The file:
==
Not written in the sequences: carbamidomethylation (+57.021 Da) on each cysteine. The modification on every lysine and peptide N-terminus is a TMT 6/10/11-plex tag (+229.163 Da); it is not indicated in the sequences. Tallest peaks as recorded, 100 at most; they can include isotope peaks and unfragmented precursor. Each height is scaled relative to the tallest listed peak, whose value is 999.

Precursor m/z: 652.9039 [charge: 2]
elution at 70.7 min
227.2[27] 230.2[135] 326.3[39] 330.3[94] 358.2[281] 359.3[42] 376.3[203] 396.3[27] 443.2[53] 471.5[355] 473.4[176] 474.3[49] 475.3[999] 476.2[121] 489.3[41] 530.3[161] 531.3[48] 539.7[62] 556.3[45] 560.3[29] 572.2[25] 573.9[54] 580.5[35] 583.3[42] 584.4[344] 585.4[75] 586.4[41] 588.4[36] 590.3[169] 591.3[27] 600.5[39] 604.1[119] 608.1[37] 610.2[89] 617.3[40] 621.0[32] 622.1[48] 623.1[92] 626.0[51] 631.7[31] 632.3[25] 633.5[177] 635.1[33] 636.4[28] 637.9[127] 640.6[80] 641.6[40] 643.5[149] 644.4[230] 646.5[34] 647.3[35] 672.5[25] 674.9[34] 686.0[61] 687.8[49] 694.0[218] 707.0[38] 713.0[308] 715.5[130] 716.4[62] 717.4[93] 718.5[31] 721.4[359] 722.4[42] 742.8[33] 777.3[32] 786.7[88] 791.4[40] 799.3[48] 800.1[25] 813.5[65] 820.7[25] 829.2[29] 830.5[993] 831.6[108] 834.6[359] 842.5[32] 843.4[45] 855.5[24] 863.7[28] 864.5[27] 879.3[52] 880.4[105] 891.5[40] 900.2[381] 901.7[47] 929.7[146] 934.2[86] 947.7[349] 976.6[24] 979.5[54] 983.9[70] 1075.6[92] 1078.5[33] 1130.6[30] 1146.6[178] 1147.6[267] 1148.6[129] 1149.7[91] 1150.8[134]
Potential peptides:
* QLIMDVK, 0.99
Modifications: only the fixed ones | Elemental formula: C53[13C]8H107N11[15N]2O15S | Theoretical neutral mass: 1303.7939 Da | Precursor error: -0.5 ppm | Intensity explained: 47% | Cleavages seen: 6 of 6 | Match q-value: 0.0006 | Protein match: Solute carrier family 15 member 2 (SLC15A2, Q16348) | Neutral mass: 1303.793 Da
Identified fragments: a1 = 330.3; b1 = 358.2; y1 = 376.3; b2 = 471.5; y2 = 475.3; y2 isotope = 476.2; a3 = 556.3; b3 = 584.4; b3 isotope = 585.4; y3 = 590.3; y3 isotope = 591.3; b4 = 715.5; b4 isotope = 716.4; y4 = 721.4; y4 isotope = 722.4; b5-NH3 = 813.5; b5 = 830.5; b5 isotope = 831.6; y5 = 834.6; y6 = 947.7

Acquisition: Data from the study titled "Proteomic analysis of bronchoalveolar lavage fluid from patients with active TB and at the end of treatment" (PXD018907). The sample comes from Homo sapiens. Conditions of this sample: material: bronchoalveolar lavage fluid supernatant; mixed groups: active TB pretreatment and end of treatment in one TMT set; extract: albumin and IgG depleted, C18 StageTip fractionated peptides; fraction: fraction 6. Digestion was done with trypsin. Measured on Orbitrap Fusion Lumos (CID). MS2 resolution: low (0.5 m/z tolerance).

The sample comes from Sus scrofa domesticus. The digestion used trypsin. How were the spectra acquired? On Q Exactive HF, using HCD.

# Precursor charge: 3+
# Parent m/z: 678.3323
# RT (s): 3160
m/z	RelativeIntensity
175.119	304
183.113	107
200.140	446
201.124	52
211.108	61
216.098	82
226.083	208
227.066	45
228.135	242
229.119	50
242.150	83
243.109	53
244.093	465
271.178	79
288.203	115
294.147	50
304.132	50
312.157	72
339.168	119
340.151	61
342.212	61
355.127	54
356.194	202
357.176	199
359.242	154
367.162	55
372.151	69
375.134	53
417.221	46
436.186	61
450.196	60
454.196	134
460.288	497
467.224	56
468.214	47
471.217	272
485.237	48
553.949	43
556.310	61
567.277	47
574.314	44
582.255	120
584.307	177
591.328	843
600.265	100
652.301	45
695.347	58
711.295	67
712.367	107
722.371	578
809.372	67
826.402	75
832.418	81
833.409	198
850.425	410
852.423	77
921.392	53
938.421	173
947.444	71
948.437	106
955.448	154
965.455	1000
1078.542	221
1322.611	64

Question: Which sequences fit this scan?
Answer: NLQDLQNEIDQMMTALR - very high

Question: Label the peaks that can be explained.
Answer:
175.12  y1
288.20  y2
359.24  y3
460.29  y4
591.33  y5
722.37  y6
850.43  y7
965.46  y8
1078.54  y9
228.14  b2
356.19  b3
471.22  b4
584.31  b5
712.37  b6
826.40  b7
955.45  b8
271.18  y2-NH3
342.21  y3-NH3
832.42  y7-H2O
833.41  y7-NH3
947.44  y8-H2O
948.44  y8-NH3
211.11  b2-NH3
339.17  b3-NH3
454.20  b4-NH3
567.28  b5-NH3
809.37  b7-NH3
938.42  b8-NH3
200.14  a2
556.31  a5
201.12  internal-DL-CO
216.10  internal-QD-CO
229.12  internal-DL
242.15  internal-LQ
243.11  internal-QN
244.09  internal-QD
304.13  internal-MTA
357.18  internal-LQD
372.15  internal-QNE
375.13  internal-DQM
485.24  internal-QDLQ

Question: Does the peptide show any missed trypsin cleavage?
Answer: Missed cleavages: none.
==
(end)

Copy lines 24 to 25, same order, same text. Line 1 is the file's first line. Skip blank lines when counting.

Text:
229.119	50
242.150	83